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‘This is not a celebrity-endorsed product, this comes from a real place’


Adelaide pin-up stylist Gemma Vendetta surfaced from an autoimmune disease to launch her own makeup brand that’s taking on the global cosmetics industry one stockist at a time.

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Gemma says she’s “grateful and thankful” that she was diagnosed with relapsing-remitting multiple sclerosis when she was 26-years-old.

The former youth development officer and qualified teacher was in the midst of a successful career at a local council when she heard the news that would set her life on a completely different course.

“I remember the day I went to hospital and they took one look at me walking down the corridor and the doctor said, ‘I think you have MS’ and I thought, ‘I think you’re an a-hole’,” Gemma says.

“I think I could have quite easily just given up and become a victim then and there. There was a big part of me that just thought, I’m disabled now and this is going to be the end of me.

“It sounds really macabre but it was where my head was.”

Multiple sclerosis affected Gemma’s mobility, leaving her temporarily unable to walk properly due to numbness in her left leg. It also affected her long and short-term cognitive recall.

“It’s simple things,” she says. “A classic and common example is forgetting where you put your sunglasses and running around trying to find them before you realise they’re on your head.

“It’s things like that that I never had before the diagnosis – at least not all the time as a common occurrence.”

While Gemma may not look physically sick, she says multiple sclerosis was her “wake-up call” to live a healthy lifestyle.

She became increasingly aware of what she describes as “toxicity” in her everyday life – from the chemicals in the food she was eating to the products with which she used to clean her house – which she says could have impacted her susceptibility to the disease.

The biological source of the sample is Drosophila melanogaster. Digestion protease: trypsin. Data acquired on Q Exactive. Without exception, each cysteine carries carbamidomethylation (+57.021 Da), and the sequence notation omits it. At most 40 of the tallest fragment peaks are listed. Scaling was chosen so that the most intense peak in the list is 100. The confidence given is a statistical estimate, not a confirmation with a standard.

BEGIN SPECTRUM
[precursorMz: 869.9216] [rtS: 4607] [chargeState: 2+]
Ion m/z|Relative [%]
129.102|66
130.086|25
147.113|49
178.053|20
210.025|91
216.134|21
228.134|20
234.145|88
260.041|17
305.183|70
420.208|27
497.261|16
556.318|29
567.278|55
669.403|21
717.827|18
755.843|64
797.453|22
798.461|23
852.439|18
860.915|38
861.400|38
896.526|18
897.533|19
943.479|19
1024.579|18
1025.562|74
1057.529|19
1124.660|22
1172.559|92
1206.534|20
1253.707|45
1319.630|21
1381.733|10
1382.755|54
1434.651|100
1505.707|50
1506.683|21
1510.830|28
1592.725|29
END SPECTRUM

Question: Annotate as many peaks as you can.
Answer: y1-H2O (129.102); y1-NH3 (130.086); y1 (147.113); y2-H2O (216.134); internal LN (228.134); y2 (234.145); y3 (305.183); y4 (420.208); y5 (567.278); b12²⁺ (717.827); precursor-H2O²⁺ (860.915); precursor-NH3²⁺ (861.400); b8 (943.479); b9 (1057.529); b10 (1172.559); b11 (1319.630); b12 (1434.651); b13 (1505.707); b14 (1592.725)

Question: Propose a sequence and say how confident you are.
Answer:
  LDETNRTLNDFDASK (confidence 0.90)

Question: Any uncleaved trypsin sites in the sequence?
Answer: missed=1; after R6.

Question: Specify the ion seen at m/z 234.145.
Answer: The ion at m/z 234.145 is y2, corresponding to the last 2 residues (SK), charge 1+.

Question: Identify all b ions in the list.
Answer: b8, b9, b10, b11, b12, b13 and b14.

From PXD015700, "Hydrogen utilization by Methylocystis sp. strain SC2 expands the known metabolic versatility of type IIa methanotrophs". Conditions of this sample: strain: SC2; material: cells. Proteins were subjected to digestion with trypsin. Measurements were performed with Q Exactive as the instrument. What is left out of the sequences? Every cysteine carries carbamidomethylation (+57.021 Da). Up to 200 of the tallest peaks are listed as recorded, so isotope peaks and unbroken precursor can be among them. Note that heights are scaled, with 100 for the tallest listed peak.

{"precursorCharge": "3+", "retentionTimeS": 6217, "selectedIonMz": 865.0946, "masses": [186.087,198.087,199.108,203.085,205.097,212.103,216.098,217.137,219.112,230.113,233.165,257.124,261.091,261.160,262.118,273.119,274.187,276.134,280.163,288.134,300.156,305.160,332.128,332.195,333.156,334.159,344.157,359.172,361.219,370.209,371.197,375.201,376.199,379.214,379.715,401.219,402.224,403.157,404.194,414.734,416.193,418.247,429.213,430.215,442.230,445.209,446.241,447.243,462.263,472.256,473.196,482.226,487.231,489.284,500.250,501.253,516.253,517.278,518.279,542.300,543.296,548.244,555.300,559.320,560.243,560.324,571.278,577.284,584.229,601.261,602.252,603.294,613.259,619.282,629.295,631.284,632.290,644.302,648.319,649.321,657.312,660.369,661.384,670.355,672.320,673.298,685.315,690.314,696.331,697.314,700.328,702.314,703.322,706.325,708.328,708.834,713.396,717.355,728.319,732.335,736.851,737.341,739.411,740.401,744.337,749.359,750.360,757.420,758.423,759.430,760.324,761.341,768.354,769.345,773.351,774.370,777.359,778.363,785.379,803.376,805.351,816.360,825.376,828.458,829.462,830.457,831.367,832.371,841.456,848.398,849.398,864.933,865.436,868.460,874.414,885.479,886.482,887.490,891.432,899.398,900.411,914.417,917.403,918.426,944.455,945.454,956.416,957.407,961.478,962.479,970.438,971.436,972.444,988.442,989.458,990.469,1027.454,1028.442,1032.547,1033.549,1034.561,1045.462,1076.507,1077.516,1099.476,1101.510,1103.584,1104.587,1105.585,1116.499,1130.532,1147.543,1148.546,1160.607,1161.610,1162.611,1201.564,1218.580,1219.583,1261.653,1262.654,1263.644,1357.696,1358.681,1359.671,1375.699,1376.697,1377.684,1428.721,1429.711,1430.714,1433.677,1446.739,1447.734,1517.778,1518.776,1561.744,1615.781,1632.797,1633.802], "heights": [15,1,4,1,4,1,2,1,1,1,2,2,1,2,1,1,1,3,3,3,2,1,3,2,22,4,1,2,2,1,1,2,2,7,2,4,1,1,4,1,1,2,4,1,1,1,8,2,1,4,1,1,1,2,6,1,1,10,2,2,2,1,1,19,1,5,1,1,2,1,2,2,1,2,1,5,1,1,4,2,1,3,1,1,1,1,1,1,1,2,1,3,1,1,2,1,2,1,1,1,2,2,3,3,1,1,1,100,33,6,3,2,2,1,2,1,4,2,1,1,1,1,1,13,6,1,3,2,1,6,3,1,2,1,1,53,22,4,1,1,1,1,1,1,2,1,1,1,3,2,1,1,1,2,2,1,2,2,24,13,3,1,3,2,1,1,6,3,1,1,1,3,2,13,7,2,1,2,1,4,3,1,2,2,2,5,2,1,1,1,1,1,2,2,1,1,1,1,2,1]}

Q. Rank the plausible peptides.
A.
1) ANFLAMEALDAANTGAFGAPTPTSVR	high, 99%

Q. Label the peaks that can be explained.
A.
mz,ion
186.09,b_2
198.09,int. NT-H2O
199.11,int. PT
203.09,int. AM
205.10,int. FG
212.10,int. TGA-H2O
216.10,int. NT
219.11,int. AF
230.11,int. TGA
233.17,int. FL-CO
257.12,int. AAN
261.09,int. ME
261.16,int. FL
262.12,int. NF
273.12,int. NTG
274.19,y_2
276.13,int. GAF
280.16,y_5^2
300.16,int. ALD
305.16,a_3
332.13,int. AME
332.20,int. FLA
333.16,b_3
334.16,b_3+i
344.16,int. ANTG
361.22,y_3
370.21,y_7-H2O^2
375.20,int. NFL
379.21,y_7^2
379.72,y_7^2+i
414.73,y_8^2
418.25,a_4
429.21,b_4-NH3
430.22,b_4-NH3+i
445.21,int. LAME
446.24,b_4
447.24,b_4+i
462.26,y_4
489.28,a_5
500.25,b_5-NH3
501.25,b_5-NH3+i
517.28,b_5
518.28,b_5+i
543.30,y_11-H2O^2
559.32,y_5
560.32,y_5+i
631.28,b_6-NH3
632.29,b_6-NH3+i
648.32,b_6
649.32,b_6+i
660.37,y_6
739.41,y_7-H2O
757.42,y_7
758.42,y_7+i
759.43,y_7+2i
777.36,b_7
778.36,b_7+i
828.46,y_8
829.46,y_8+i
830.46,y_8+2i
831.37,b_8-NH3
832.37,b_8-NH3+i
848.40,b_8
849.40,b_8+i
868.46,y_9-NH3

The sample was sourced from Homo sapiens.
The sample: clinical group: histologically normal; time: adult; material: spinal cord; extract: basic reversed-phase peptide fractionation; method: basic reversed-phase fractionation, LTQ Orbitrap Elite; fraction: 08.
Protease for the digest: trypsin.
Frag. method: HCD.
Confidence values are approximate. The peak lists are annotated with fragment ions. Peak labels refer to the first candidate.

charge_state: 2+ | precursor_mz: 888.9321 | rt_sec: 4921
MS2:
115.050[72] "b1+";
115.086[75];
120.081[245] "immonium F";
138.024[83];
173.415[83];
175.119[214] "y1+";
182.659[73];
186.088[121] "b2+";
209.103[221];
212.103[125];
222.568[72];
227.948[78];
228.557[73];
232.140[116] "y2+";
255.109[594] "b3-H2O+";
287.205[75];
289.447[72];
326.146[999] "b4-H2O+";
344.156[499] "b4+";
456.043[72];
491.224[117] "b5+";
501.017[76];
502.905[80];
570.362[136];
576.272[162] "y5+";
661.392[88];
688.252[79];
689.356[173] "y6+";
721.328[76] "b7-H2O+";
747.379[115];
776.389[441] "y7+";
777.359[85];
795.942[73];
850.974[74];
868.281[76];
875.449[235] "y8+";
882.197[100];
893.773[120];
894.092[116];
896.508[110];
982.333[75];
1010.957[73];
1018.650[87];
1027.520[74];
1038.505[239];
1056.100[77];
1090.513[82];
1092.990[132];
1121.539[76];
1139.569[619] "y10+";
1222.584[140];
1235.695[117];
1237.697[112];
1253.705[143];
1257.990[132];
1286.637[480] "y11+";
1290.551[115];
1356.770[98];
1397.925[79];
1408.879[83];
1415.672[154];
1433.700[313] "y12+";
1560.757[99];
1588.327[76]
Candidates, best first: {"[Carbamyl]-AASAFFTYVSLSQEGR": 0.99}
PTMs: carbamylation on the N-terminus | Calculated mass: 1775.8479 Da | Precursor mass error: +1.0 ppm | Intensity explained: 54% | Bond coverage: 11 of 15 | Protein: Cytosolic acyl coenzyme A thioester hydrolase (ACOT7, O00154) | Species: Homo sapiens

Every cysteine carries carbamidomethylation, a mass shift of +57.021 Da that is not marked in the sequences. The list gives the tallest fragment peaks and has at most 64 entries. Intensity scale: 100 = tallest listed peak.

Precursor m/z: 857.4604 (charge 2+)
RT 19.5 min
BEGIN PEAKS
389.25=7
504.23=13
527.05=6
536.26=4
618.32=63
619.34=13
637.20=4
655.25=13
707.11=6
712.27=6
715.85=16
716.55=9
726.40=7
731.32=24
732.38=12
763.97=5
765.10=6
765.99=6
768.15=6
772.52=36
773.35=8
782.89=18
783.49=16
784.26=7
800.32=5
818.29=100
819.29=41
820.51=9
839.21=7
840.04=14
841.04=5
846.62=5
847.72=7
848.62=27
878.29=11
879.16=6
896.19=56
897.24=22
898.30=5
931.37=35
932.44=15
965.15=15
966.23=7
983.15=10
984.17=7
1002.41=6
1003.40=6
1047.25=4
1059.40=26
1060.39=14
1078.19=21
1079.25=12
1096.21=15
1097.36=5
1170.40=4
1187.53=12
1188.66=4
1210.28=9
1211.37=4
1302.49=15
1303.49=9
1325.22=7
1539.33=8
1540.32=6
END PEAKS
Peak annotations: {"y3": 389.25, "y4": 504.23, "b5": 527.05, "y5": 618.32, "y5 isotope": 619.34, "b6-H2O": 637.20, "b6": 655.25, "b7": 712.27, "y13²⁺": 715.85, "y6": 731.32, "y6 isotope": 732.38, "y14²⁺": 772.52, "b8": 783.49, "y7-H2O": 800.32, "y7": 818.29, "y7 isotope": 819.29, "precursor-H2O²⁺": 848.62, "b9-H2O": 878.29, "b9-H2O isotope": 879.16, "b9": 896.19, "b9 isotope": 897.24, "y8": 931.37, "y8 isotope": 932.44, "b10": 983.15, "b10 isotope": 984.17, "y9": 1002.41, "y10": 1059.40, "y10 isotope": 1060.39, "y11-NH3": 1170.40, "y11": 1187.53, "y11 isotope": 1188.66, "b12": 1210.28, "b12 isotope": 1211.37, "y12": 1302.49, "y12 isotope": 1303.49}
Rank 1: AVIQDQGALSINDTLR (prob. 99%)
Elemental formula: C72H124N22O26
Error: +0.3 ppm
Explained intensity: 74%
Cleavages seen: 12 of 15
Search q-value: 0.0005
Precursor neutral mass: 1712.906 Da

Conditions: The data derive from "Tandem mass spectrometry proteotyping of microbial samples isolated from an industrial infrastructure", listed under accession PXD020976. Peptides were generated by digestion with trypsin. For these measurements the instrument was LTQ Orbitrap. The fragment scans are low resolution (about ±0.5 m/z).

“It then became about reducing that and eradicating toxicity completely, making sure I was just going back to a natural, organic lifestyle,” Gemma explains.

“It is definitely about a consciousness and an awakening and when you realise that this isn’t just a fad, it is a way to live, then it becomes really easy to make those changes.

“Now I’ve been 12 years without a relapse and two years without disease progression so whatever I’m doing, it’s working.”

Gemma’s family and career also took a turn following her diagnosis. She gave birth to a son in 2010, had a marriage break-up in 2012 and soon after quit her job to become a full-time stay-at-home mum.

“You think by 26 you know what trajectory you’re on, which seems quite innocent and naïve in a way,” she says.

“I’m 37 now and I think, I really didn’t know who I was or what I wanted necessarily when I was that age. I was just doing what I thought I was supposed to be doing.”

“There have been lots of really pivotal changes in my adult life that have forced me to reboot.”

That reboot was brought on by a passion for vintage hair and make-up styling, which quickly spiralled from a hobby to a profitable skill.

Gemma began to be approached on a regular basis by photographers who were working with models wanting a “pin-up” look in their portfolio. From there started the Gemma Vendetta pseudonym – a name Gemma proudly says is famous within Adelaide’s vintage modelling community.

But the newly-minted stylist soon found her passion clashed with her “organic and stripped back” lifestyle.

“Working in the industry, seeing all the chemicals, seeing what is normal to be used, I just didn’t agree with it at all,” she says.

“To get a red pigment in a mainstream lipstick, for example, they use crushed-up beetles. On a label, it will say ‘carmine’ but the scientific name is cochineal because it’s the cochineal beetle.”

“I thought, I want safe, natural, mineral cosmetics in my kit. I want it to be certified vegan and I want it to be Australian-made.

“I couldn’t find it, so I decided to make it myself.”

Some of Gemma Vendetta’s makeup range. Photo: Supplied